In an underwater-based analogue of space flight, the National Aeronautics and Space Administration Extreme Environment Mission Operations (NEEMO) project, crewmembers live in an underwater laboratory for days to weeks. NEEMO missions are saturation dives, meaning that the diver’s tissue gases reach equilibrium with the pressure environment and therefore divers are allowed to live and work underwater for long periods. Aquarius, the unique laboratory in which the divers stay, provides a remote, confined environment similar to that found aboard the International Space Station (ISS). The habitat is located 19 meters below the ocean surface, 4.8 kilometers off the coast of Key Largo, Florida. The 2.5-atm (253 kPa) pressure and 21% oxygen inside the habitat provide increased oxygen availability, similar to that on ISS EVAs, during which spacewalkers breathe 100% oxygen at reduced pressure (0.3 atm). Because of the increased air pressure in the Aquarius habitat, crewmembers are exposed to higher oxygen pressures, which increase their risk for oxidative damage to DNA, proteins, and lipids in tissues and blood.
All subjects were required to pass a modified Air Force Class III physical examination and were required to have logged a minimum of 25 dives before they were selected to participate in the mission. The combined crew consisted of one female and eleven males, all of whom were subjects in the study. The female was on the NEEMO XII mission. Subjects were trained in all procedures required for successful completion of the in-dive sample and data collections. Their mean body weight before the dive was 85 ± 14 kg.
Sample collection days before the dive were designated as Dive–X days (D-X days), during the mission as Mission Day X (MDX), and after the dive as Return + X days (R+X days). Blood was collected before (D-7 and D-2), during (MD6 or 7 and MD9 or 11), and after the dive (R+10 and R+16 or 7). During the dive, NEEMO XII blood samples were collected one or two days later in the mission than NEEMO XIII blood samples because of the length of the mission. Blood collections (14.2 mL at each session) were performed at the same time each day after an eight hour fast. Pre- and post-dive (D-6, D-2, R+10, and R+16/7) blood samples were collected near the Aquarius habitat (on shore) and centrifuged for processing within 45 minutes of phlebotomy. Aliquots of whole blood were made before centrifugation. Serum aliquots were frozen at -20°C until they were transported to Johnson Space Center (JSC) in Houston. Whole blood was transported to JSC and analyzed for hemoglobin and hematocrit within 48 hours of blood collection. Aliquots used for other tests remained frozen at –20°C until they were transported on dry ice to JSC.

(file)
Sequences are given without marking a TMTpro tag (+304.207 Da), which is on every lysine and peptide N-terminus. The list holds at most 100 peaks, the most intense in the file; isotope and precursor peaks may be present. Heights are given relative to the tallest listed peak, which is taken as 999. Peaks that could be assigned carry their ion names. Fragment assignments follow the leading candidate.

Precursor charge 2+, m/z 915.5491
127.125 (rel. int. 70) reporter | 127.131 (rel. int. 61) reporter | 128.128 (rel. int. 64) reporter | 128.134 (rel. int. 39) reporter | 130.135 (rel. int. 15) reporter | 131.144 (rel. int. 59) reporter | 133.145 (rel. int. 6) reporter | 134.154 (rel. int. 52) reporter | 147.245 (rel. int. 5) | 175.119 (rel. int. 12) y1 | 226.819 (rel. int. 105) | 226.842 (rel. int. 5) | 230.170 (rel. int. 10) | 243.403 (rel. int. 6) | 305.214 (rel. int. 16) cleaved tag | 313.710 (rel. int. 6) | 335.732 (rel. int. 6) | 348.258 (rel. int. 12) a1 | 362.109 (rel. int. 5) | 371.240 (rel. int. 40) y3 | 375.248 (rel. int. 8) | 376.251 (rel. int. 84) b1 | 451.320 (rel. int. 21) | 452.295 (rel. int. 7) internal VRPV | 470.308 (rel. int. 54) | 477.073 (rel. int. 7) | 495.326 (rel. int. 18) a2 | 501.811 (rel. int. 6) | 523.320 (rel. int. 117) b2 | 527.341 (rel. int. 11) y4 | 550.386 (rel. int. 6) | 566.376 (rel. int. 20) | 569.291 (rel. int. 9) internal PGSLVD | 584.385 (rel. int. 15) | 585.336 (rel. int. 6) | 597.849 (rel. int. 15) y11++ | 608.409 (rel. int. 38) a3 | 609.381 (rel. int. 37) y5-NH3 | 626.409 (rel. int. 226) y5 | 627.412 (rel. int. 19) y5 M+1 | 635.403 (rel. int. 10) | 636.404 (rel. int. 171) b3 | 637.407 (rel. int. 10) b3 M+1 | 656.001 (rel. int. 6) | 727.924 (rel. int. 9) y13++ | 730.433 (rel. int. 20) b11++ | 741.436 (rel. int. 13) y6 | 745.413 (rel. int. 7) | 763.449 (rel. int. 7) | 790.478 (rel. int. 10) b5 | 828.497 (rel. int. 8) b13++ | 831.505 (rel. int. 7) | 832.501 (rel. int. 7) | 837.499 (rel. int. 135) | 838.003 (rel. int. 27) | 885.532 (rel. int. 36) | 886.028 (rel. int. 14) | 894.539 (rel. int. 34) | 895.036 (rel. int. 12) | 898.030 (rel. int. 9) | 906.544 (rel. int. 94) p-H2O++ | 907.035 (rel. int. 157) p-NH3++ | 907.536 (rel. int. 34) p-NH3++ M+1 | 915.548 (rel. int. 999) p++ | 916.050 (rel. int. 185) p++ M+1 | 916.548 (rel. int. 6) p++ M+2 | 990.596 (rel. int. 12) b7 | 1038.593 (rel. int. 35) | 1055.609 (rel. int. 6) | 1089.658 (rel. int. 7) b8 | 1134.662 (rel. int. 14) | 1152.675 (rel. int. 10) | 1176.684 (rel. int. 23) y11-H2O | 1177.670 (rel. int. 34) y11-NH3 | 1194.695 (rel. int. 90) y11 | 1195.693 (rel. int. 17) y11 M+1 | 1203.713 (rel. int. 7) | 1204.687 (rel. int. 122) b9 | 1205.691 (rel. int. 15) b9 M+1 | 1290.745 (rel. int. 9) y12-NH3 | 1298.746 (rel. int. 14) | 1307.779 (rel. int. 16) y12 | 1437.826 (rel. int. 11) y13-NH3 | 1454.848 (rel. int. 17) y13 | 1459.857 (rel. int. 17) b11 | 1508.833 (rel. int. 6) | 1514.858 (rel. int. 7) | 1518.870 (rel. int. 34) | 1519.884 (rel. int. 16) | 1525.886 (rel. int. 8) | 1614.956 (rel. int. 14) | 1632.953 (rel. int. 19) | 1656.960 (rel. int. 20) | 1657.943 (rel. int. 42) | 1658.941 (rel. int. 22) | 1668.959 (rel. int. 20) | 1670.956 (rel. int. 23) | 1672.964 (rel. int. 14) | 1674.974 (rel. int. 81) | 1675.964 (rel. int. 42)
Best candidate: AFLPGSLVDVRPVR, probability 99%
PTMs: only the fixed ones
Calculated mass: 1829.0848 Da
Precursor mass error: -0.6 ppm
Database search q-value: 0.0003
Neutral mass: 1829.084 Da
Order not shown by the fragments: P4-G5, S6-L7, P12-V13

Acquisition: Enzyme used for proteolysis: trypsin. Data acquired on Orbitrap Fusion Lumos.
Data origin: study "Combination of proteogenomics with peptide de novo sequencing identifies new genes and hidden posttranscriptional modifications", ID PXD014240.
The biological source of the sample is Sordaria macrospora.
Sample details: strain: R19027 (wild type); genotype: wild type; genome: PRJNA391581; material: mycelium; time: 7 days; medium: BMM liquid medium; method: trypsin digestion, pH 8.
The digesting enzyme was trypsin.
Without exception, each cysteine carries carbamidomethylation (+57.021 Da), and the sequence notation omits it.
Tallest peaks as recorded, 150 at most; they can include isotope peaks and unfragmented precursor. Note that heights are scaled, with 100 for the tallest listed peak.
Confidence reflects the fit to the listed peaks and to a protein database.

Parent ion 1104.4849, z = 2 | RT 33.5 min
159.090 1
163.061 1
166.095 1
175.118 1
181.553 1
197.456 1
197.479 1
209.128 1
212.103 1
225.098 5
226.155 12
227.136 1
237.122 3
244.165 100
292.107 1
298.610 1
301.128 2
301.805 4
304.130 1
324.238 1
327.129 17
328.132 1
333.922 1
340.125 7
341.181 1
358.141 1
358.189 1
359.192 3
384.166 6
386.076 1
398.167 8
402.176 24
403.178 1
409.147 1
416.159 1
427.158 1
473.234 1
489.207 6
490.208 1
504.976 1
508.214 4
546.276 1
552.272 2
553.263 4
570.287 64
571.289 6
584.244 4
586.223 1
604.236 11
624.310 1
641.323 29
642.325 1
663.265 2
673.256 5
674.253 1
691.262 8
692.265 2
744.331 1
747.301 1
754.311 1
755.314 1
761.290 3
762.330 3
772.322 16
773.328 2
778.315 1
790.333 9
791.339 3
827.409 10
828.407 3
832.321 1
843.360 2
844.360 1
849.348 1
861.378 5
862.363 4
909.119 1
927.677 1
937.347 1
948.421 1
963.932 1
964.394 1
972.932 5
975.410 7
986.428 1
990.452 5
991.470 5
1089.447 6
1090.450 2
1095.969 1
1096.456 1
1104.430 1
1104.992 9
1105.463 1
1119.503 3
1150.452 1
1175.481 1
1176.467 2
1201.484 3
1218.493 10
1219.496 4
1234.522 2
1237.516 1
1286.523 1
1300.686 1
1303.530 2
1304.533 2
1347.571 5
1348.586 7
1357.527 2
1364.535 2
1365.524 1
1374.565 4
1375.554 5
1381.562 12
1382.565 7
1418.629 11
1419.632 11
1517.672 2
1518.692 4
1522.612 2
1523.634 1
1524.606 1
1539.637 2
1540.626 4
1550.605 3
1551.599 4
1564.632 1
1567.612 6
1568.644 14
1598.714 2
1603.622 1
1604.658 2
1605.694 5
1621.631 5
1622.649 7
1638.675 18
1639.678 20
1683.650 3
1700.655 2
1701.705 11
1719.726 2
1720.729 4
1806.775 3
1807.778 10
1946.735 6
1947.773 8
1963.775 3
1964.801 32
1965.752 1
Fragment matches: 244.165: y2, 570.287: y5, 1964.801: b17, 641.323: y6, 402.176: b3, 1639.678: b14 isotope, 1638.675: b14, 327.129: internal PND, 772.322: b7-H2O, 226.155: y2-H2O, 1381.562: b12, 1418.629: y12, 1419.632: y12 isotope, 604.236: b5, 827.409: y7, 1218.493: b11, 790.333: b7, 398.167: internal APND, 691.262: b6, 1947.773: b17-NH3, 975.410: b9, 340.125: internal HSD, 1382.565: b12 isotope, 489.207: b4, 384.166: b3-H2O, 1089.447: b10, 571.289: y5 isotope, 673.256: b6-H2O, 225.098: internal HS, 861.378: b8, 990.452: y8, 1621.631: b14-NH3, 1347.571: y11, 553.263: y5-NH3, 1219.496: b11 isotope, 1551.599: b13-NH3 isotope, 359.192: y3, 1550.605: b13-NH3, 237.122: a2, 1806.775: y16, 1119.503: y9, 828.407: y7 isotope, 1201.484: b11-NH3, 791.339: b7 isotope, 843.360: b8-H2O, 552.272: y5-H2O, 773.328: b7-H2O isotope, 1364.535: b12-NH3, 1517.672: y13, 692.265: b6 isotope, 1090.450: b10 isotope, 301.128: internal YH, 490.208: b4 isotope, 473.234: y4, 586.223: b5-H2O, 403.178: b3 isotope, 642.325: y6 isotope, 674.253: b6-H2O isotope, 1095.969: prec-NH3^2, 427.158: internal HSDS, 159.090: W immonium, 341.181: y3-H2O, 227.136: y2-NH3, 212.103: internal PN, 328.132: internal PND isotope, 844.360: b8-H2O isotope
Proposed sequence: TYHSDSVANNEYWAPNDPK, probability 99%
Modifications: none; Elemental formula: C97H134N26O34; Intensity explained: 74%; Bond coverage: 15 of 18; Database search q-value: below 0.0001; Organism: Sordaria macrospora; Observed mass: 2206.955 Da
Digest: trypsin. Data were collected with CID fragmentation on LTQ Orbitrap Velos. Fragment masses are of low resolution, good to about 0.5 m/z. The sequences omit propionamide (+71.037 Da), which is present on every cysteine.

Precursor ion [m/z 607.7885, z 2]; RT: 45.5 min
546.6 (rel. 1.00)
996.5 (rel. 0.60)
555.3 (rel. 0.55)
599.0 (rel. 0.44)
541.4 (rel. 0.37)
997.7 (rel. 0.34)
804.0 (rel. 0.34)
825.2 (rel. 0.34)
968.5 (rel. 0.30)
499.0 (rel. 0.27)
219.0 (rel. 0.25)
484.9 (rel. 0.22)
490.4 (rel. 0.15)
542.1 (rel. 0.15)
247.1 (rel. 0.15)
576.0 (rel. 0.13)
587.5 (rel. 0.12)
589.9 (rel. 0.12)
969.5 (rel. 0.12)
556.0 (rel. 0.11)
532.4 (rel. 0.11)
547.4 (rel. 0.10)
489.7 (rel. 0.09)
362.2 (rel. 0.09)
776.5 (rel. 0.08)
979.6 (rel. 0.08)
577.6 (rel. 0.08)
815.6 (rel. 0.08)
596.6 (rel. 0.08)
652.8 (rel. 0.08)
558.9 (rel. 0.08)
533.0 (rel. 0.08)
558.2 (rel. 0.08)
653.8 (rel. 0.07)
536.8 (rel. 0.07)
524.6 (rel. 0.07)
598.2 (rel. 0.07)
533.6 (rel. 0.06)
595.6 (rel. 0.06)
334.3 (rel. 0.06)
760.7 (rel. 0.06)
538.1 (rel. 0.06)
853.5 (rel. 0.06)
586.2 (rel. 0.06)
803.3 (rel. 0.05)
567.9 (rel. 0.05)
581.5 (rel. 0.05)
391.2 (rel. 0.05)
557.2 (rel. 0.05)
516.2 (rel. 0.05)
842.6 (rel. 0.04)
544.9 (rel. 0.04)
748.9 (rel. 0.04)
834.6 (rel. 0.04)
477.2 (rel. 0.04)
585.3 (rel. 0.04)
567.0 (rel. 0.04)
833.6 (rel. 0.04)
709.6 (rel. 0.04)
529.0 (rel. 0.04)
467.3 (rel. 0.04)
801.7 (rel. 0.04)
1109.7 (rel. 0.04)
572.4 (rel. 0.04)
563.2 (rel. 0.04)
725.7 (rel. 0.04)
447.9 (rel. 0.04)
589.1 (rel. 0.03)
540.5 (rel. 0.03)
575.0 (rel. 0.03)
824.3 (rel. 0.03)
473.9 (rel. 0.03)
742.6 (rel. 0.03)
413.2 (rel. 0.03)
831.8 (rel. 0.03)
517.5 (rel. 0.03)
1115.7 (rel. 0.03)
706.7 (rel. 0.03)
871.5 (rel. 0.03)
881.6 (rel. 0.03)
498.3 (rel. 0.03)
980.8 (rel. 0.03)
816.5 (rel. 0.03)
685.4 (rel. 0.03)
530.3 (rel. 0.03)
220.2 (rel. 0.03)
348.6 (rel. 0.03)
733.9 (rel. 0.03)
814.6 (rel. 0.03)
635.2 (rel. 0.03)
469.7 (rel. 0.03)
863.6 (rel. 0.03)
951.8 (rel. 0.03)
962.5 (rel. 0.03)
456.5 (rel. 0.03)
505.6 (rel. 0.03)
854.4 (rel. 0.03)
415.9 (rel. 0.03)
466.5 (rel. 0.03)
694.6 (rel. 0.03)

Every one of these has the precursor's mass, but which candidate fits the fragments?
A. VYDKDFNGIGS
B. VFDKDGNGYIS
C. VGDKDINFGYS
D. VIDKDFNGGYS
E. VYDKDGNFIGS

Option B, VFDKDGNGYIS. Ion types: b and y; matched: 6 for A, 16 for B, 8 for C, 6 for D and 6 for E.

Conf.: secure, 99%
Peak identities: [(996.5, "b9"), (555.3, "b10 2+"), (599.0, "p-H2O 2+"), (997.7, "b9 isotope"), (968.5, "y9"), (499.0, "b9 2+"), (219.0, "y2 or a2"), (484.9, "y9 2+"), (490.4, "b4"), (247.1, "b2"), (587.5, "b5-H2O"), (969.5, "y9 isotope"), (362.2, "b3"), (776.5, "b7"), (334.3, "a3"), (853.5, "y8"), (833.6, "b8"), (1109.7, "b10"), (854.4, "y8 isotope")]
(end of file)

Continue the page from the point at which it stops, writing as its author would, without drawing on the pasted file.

Hemoglobin and hematocrit both decreased during the dive but not consistently in the two NEEMO missions. Immediately after the dive, hemoglobin and hematocrit were lower in NEEMO XII than in NEEMO XIII crewmembers. Body iron stores increased during the dive, as indicated by increased ferritin and decreased transferrin and transferring receptors. Total body iron, estimated from ferritin and transferrin receptors, increased up to 29% during and after the dive. Total body iron was negatively correlated with superoxide dismutase (SOD). Total plasma heme increased 48% during the dive and was generally higher in NEEMO XII crewmembers than in the NEEMO XIII crew. Statistical analyses were not conducted for non-transferrin–bound iron and labile plasma iron, because they were not detectable in most samples; however, when these pro-oxidant forms of iron were detectable, it was always during or immediately after the dive and never before the dive. One-fourth of the subjects had detectable levels of nontransferrin–bound iron at the end of the dive period (MD 9/11) and five of the 12 crewmembers had detectable levels of labile plasma iron during or immediately after the dive. These data indicate that the NEEMO environment increases body iron stores and labile forms of iron, which may contribute to oxidative damage.